Management of hepatocellular adenoma during pregnancy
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Background & Aims: Hepatocellular adenoma in pregnant women requires special considerations because of the risk of hormone induced growth and rupture. To prevent these potential lethal complications, pregnancy is either often discouraged or the surgical resection of large adenomas is recommended. It may be questioned whether it is justified to deny a young woman a pregnancy, as the biological behaviour of hepatocellular adenoma may be less threatening than presumed. In this study we establish the management of hepatocellular adenoma during pregnancy based on our own experience and literature. Methods: Twelve women with documented hepatocellular adenoma were closely monitored during a total of 17 pregnancies between 2000 and 2009. Their files were reviewed. Results: In four cases, hepatocellular adenomas grew during pregnancy, requiring a Caesarean section in one patient (two pregnancies) at 36 and 34 weeks because of an assumed high risk of rupture. In one case radiofrequency ablation therapy was applied in the first trimester to treat a hormone sensitive hepatocellular adenoma, thereby excluding potential growth later in pregnancy. No intervention was performed in the other 14 cases and all pregnancies had an uneventful course with a successful maternal and fetal outcome. Conclusions: A "wait and see" management may be advocated in pregnant women presenting with a hepatocellular adenoma. In women with large tumours or in whom hepatocellular adenoma had complicated previous pregnancies, surgical resection may be recommended. In women with smaller adenomas it may no longer be necessary to discourage pregnancy.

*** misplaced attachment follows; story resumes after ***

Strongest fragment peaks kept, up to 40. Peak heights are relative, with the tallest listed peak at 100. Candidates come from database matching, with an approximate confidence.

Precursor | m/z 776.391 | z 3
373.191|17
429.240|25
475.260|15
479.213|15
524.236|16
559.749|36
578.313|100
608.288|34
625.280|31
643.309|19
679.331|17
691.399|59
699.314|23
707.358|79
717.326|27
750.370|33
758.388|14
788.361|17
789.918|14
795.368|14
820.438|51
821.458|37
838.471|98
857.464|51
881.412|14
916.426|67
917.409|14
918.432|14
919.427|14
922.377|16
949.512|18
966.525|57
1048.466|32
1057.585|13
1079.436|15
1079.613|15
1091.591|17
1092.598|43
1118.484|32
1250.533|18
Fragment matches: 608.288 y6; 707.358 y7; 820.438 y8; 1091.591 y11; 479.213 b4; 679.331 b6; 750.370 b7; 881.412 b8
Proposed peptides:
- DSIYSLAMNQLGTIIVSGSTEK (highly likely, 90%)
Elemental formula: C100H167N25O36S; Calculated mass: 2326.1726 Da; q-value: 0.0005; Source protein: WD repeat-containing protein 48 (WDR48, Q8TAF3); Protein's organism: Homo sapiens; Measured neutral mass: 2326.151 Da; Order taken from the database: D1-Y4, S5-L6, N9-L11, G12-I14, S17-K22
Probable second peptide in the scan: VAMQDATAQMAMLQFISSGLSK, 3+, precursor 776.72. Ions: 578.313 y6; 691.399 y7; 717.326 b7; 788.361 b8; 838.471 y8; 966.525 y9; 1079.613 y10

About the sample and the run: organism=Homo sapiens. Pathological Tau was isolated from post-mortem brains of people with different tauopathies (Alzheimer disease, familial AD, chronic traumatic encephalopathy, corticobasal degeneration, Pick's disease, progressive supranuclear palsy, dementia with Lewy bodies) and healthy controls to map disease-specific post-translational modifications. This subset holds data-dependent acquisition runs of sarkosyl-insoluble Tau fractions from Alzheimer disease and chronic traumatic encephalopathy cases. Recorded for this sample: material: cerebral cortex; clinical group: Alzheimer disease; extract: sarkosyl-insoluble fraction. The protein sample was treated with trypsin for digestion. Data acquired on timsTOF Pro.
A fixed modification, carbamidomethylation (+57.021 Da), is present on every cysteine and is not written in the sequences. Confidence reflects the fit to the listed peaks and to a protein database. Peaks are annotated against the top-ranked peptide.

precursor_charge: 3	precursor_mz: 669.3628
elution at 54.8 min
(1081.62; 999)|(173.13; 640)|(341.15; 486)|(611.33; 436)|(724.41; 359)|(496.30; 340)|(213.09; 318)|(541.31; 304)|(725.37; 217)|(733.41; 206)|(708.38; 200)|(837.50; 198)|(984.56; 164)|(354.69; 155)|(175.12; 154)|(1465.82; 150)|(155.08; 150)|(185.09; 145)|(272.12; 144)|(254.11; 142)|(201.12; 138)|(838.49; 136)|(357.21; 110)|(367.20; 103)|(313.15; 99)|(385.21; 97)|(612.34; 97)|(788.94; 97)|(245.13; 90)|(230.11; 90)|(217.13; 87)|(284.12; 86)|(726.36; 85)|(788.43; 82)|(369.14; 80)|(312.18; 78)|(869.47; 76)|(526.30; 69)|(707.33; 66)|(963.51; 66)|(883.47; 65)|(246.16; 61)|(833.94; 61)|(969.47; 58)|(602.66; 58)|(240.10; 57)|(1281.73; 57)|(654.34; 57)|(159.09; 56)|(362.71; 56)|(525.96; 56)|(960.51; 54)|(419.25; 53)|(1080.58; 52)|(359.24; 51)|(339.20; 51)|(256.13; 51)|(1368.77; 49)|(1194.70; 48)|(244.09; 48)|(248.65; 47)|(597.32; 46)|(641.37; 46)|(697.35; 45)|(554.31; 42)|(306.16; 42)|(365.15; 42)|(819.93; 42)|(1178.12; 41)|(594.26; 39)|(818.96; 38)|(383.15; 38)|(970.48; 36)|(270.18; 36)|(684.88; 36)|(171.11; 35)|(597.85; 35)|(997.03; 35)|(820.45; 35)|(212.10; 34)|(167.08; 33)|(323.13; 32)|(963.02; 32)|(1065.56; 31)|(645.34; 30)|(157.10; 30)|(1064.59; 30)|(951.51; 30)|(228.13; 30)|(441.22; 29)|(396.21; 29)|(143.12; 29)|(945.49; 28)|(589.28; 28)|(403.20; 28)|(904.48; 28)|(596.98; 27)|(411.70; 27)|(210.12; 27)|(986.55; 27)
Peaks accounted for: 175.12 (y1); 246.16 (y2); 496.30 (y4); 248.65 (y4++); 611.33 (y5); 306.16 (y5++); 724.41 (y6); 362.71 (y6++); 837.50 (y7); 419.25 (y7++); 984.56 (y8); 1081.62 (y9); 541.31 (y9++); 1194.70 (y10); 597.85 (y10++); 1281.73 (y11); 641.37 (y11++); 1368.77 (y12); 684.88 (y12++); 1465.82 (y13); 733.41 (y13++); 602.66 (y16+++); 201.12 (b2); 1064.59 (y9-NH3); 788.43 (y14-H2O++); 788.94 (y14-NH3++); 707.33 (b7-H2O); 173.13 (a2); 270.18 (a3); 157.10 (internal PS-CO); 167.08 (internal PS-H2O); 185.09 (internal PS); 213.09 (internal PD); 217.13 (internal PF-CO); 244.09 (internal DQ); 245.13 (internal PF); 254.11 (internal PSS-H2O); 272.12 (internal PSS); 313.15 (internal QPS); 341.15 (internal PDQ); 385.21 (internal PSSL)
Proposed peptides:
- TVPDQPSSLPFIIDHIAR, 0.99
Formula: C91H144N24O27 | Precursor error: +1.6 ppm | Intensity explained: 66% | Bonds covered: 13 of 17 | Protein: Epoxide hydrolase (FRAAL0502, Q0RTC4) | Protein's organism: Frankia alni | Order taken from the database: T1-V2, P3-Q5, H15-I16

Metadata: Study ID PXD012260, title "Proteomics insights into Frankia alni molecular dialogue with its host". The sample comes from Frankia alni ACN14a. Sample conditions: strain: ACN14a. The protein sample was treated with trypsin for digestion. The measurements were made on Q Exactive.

- hepatocellular adenoma
- hepatology 2010 vol
- xxx j xxxxxx